PAW: No Pain, No Brain Gain: Why Learning Demands (A Little) Discomfort

Adrian Gomez

No Pain, No Brain Gain: Why Learning Demands (A Little) Discomfort

The brain isn’t a muscle, but it still needs to “feel the burn” to build new neural connections that last. BY MARY SLAUGHTER AND DAVID ROCK - 3-MINUTE READ

Remember being in middle school and preparing for an exam? Chances are, you spent your study time paging through your class notes or rereading the textbook. Maybe you highlighted important details as you went.

We now know this is a pretty terrible way to study. You might’ve felt like you were absorbing the information, but you probably forgot most of it a few weeks after the test. In cases like these, you’re falling for what psychologists call “fluency”–you have a grasp of the information while you’re looking at it on the page. It feels good, easy, and reassuring. But that fluency doesn’t translate to recalling what you learned later on, let alone any change in skills or behavior.

Instead, quality learning requires what brain scientists call “desirable difficulty.” The more active the learning process, the better your comprehension and recall. It feels taxing, not exactly fluent or fun, and maybe even “bad,” depending on whom you ask. But in the same way that you need a hard workout to increase your fitness, learning needs to feel strenuous to stick. It shouldn’t be a breeze. Here’s a closer look at why that is and what it takes to learn and remember things–without absolutely hating the experience.


When learning is challenging, you have to pay more and better attention to each idea, causing your brain to build stronger connections between neural networks, which embeds the new knowledge for later recall. This adds greater weight to the phrase “pay attention”: You’re not going to have robust recall unless you pay for it with your attention.

Many organizations’ corporate learning programs focus on course completion, and making learning “easy and friendly” helps increase completion rates. On the surface, it looks good to reduce the amount of time spent on training and get people saying they “enjoyed” the experience–which encourages others to take the training. But that doesn’t mean these programs are effective. Learning that doesn’t stick is wasted time.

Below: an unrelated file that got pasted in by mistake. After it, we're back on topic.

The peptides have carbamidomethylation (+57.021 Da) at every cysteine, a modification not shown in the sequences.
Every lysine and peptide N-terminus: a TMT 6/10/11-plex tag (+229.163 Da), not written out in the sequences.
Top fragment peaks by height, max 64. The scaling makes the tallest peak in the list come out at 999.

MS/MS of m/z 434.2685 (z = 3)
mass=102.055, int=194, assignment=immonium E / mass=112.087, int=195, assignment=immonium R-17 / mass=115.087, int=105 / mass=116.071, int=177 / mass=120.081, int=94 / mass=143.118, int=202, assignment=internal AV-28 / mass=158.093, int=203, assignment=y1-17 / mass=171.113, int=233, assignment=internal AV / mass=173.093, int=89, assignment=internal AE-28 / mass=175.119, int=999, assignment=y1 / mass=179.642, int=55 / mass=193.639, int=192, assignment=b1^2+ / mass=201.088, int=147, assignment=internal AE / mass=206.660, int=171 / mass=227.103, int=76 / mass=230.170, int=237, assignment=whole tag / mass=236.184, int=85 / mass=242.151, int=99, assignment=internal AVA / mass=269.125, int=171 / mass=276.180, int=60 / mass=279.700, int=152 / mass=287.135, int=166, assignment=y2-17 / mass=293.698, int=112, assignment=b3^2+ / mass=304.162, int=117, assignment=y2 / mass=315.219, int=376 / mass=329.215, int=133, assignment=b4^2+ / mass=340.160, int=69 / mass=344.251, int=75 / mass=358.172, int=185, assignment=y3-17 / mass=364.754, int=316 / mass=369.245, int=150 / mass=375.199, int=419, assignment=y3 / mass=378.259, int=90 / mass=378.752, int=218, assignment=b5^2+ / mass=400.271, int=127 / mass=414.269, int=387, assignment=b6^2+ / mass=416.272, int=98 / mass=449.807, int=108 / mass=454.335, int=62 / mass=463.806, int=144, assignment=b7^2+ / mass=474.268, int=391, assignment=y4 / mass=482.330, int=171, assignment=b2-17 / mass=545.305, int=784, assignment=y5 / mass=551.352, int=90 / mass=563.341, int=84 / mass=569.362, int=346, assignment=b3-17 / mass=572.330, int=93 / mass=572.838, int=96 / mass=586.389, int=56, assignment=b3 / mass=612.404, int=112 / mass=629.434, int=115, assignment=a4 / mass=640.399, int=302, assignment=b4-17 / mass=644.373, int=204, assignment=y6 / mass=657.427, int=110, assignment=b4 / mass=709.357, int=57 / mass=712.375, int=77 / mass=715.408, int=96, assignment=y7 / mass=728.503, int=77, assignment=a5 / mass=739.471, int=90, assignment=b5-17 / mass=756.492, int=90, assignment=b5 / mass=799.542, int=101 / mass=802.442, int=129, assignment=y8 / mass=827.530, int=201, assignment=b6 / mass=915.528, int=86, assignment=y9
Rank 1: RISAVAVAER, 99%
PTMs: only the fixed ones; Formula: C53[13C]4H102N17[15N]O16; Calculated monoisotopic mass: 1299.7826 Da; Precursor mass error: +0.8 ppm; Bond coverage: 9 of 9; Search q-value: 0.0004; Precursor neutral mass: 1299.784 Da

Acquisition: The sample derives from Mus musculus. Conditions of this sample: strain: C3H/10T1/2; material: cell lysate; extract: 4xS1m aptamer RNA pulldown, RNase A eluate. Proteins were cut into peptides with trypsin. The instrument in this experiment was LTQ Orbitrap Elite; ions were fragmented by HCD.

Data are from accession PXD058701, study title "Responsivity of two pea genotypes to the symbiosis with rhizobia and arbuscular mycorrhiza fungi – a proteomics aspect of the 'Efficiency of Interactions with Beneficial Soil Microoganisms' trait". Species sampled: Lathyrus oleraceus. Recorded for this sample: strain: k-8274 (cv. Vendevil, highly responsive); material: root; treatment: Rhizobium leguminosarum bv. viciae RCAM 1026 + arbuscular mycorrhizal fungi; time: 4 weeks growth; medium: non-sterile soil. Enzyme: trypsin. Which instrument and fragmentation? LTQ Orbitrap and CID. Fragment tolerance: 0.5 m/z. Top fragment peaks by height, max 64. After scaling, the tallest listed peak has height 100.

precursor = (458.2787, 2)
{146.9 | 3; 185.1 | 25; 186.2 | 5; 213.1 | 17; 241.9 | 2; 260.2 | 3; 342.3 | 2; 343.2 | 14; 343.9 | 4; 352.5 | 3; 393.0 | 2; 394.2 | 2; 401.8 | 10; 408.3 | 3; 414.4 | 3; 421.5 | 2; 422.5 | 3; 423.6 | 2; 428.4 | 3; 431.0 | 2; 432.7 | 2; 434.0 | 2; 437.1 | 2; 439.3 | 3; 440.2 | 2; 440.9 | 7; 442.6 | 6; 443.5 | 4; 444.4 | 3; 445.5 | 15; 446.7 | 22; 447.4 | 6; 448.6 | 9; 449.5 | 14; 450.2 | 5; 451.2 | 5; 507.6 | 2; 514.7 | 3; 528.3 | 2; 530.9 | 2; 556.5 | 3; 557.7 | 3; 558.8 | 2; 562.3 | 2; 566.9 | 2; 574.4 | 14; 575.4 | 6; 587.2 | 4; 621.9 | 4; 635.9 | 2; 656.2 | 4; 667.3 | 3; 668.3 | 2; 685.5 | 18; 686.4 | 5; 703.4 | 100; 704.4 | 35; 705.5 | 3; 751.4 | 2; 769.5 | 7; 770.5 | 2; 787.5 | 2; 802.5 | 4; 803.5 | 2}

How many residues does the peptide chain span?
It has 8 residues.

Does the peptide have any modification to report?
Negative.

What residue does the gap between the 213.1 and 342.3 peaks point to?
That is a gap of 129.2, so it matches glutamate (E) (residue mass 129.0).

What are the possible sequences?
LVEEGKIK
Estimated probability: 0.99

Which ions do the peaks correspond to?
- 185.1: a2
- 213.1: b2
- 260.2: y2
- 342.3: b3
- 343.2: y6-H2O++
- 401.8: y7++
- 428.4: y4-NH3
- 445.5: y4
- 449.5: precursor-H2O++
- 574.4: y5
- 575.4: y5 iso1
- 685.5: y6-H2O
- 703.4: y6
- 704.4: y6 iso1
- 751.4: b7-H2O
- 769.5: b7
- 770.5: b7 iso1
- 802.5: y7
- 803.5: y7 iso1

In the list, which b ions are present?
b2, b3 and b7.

Instead of passively reviewing material, go for active retrieval. Rather than highlighting a passage as you read it, try closing the textbook and writing down what you remember. Instead of rote repetition, use flashcards to quiz yourself and test your recall. It also helps to alternate between study topics–a process called “interleaving.” In a study published earlier this year in Contemporary Educational Psychology, researchers compared two undergraduate physics courses that asked students to complete problem-solving tasks either before or after a lecture. Students who tackled them before the lecture came away with a better conceptual understanding than those who heard the lecture first. Working on the problems first made the students discover and infer relevant concepts, principles, and procedures on their own before hearing them from the professor–a process that was more difficult, but resulted in superior understanding.

Most importantly, let some time pass, then test yourself again. The longer you wait and the closer you get to forget, the more durably you’ll encode the new information into long-term memory when you force your brain to retrieve it. That’s why, as scientists say, the right timing gives you extra learning “for free.” FEEL THE BURN Unfortunately, the trend in many organizations is to design learning to be as easy as possible. Aiming to respect their employees’ busy lives, companies build training programs that can be done at any time, with no prerequisites, and often on a mobile device. The result is fun and easy training programs that employees rave about (making them easier for developers to sell) but don’t actually instill lasting learning. Worse still, programs like these may lead employers to optimize for misleading metrics, like maximizing for “likes” or “shares” or high “net promoter scores,” which are easy to earn when programs are fun and fluent but not when they’re demanding. Instead of designing for recall or behavior change, we risk designing for popularity.

The reality is that to be effective, learning needs to be effortful. That’s not to say that anything that makes learning easier is counterproductive–or that all unpleasant learning is effective. The key here is desirable difficulty. In the same way you feel a muscle “burn” when it’s being strengthened, the brain needs to feel some discomfort when it’s learning. Your mind might hurt for a while–but that’s a good thing.

Mary Slaughter and David Rock are, respectively, the Executive Vice President–Global Practices and Consulting and the Director of the NeuroLeadership Institute .